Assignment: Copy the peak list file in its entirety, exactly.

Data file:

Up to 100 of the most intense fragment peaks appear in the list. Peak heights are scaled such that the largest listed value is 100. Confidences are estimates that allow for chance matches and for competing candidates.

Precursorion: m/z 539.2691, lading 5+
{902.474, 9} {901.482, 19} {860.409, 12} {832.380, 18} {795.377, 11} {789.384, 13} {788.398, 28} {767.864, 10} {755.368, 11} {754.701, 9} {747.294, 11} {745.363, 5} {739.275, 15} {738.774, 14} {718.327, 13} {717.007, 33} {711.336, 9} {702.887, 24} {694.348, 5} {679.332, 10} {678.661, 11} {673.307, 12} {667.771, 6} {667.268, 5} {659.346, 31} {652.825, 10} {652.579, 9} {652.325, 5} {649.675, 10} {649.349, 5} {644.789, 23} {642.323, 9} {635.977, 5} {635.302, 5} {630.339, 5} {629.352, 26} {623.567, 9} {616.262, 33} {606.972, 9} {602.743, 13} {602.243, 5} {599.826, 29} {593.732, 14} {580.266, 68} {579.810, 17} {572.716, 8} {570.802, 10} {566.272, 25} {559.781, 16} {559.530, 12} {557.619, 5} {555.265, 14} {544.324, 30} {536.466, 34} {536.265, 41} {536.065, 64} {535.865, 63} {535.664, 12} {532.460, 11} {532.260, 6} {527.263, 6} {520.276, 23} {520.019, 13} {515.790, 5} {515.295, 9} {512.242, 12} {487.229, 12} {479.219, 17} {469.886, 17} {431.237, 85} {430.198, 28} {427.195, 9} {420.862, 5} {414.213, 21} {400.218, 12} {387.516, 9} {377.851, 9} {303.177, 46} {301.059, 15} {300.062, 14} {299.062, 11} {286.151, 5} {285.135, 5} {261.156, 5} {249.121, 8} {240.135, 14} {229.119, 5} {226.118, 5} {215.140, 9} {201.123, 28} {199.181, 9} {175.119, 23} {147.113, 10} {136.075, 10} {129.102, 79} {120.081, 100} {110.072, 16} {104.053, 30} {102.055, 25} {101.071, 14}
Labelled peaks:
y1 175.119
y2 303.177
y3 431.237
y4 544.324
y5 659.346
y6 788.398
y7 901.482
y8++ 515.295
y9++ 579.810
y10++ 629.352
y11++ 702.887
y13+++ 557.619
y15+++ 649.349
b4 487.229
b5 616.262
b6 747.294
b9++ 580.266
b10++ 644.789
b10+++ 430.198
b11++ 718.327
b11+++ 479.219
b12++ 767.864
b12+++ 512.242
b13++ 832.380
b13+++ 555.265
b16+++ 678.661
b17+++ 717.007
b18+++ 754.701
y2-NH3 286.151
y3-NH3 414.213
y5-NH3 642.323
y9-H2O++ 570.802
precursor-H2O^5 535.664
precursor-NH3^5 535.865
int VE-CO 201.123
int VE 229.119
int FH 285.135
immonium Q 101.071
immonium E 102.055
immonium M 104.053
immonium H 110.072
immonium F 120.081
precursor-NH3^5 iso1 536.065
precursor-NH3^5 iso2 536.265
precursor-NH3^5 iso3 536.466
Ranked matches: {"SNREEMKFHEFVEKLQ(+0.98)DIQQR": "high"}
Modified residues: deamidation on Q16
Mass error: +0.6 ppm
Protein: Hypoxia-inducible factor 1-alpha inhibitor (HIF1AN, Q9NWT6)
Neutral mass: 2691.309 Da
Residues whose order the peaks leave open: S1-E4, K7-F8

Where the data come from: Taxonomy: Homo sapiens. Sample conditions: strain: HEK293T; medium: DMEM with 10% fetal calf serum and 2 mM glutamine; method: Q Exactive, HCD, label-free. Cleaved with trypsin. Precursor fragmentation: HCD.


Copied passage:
Up to 100 of the most intense fragment peaks appear in the list. Peak heights are scaled such that the largest listed value is 100. Confidences are estimates that allow for chance matches and for competing candidates.

Precursorion: m/z 539.2691, lading 5+
{902.474, 9} {901.482, 19} {860.409, 12} {832.380, 18} {795.377, 11} {789.384, 13} {788.398, 28} {767.864, 10} {755.368, 11} {754.701, 9} {747.294, 11} {745.363, 5} {739.275, 15} {738.774, 14} {718.327, 13} {717.007, 33} {711.336, 9} {702.887, 24} {694.348, 5} {679.332, 10} {678.661, 11} {673.307, 12} {667.771, 6} {667.268, 5} {659.346, 31} {652.825, 10} {652.579, 9} {652.325, 5} {649.675, 10} {649.349, 5} {644.789, 23} {642.323, 9} {635.977, 5} {635.302, 5} {630.339, 5} {629.352, 26} {623.567, 9} {616.262, 33} {606.972, 9} {602.743, 13} {602.243, 5} {599.826, 29} {593.732, 14} {580.266, 68} {579.810, 17} {572.716, 8} {570.802, 10} {566.272, 25} {559.781, 16} {559.530, 12} {557.619, 5} {555.265, 14} {544.324, 30} {536.466, 34} {536.265, 41} {536.065, 64} {535.865, 63} {535.664, 12} {532.460, 11} {532.260, 6} {527.263, 6} {520.276, 23} {520.019, 13} {515.790, 5} {515.295, 9} {512.242, 12} {487.229, 12} {479.219, 17} {469.886, 17} {431.237, 85} {430.198, 28} {427.195, 9} {420.862, 5} {414.213, 21} {400.218, 12} {387.516, 9} {377.851, 9} {303.177, 46} {301.059, 15} {300.062, 14} {299.062, 11} {286.151, 5} {285.135, 5} {261.156, 5} {249.121, 8} {240.135, 14} {229.119, 5} {226.118, 5} {215.140, 9} {201.123, 28} {199.181, 9} {175.119, 23} {147.113, 10} {136.075, 10} {129.102, 79} {120.081, 100} {110.072, 16} {104.053, 30} {102.055, 25} {101.071, 14}
Labelled peaks:
y1 175.119
y2 303.177
y3 431.237
y4 544.324
y5 659.346
y6 788.398
y7 901.482
y8++ 515.295
y9++ 579.810
y10++ 629.352
y11++ 702.887
y13+++ 557.619
y15+++ 649.349
b4 487.229
b5 616.262
b6 747.294
b9++ 580.266
b10++ 644.789
b10+++ 430.198
b11++ 718.327
b11+++ 479.219
b12++ 767.864
b12+++ 512.242
b13++ 832.380
b13+++ 555.265
b16+++ 678.661
b17+++ 717.007
b18+++ 754.701
y2-NH3 286.151
y3-NH3 414.213
y5-NH3 642.323
y9-H2O++ 570.802
precursor-H2O^5 535.664
precursor-NH3^5 535.865
int VE-CO 201.123
int VE 229.119
int FH 285.135
immonium Q 101.071
immonium E 102.055
immonium M 104.053
immonium H 110.072
immonium F 120.081
precursor-NH3^5 iso1 536.065
precursor-NH3^5 iso2 536.265
precursor-NH3^5 iso3 536.466
Ranked matches: {"SNREEMKFHEFVEKLQ(+0.98)DIQQR": "high"}
Modified residues: deamidation on Q16
Mass error: +0.6 ppm
Protein: Hypoxia-inducible factor 1-alpha inhibitor (HIF1AN, Q9NWT6)
Neutral mass: 2691.309 Da
Residues whose order the peaks leave open: S1-E4, K7-F8

Where the data come from: Taxonomy: Homo sapiens. Sample conditions: strain: HEK293T; medium: DMEM with 10% fetal calf serum and 2 mM glutamine; method: Q Exactive, HCD, label-free. Cleaved with trypsin. Precursor fragmentation: HCD.